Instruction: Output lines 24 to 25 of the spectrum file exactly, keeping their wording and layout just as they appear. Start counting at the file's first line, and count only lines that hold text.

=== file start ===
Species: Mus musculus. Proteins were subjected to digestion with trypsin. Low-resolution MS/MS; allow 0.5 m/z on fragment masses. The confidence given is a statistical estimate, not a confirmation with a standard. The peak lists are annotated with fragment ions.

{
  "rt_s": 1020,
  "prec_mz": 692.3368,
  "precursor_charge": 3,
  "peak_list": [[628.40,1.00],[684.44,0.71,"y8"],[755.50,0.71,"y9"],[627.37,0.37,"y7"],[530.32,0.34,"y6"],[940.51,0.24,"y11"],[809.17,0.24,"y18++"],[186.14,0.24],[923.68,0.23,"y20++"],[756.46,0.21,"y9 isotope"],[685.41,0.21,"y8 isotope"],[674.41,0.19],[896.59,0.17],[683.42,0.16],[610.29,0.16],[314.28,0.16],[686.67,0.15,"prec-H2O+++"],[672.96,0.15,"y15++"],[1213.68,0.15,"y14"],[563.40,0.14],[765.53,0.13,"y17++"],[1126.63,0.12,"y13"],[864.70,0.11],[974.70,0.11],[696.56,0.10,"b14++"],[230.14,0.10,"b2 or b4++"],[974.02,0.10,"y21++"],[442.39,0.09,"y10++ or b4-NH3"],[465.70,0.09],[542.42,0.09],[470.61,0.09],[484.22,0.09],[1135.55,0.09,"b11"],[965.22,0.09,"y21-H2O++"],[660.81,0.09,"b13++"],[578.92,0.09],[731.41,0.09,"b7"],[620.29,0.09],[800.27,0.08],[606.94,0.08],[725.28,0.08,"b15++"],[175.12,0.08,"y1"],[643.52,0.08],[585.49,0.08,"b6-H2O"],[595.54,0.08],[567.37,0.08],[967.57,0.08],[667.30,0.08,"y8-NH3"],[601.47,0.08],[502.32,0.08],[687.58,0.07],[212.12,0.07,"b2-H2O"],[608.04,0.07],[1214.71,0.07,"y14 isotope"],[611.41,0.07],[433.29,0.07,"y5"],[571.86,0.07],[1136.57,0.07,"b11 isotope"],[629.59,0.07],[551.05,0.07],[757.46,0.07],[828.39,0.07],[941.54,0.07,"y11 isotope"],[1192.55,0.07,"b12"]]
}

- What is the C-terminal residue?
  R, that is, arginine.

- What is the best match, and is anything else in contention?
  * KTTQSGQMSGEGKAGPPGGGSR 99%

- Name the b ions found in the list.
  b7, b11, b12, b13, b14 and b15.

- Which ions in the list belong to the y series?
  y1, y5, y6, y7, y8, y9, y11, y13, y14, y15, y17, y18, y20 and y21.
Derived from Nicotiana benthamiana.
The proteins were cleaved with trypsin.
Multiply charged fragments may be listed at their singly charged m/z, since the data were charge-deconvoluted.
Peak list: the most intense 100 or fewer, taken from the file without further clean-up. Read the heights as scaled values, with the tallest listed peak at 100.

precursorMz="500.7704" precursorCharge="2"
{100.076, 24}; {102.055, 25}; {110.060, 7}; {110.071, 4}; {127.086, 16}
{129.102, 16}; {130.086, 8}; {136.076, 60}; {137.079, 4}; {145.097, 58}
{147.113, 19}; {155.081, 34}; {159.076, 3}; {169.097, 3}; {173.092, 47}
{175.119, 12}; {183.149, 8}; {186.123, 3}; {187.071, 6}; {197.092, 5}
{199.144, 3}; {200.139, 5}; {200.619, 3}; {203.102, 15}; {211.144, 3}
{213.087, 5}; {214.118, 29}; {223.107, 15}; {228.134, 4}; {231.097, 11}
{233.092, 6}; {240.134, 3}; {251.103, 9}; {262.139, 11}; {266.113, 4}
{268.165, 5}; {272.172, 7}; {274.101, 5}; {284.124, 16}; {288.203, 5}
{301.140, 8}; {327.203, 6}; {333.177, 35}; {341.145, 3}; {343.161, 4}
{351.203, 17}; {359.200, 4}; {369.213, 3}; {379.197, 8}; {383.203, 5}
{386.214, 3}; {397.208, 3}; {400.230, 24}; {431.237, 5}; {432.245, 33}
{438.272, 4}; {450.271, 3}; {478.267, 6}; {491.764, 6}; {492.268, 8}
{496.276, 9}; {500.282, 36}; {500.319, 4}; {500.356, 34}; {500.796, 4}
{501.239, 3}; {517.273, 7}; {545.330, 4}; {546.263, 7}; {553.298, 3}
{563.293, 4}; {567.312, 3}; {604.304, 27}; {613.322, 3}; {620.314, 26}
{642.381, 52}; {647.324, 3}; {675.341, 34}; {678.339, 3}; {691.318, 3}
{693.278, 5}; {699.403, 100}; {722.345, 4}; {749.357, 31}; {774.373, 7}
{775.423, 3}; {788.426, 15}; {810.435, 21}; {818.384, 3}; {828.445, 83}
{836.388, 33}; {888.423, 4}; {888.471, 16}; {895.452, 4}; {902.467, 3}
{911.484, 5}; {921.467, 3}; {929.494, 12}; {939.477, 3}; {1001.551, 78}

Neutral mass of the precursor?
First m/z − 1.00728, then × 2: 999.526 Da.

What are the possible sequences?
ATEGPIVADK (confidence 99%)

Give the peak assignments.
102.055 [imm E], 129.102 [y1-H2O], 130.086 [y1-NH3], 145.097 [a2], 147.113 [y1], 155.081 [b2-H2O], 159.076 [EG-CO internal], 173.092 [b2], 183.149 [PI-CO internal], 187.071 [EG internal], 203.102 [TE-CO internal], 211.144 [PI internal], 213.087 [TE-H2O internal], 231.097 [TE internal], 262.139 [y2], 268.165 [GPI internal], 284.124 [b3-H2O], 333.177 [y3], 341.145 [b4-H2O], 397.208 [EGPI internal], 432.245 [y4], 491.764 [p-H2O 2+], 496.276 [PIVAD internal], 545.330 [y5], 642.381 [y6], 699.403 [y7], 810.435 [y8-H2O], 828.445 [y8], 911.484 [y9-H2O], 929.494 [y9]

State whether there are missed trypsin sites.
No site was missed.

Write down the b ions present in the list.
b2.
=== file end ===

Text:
{175.119, 12}; {183.149, 8}; {186.123, 3}; {187.071, 6}; {197.092, 5}
{199.144, 3}; {200.139, 5}; {200.619, 3}; {203.102, 15}; {211.144, 3}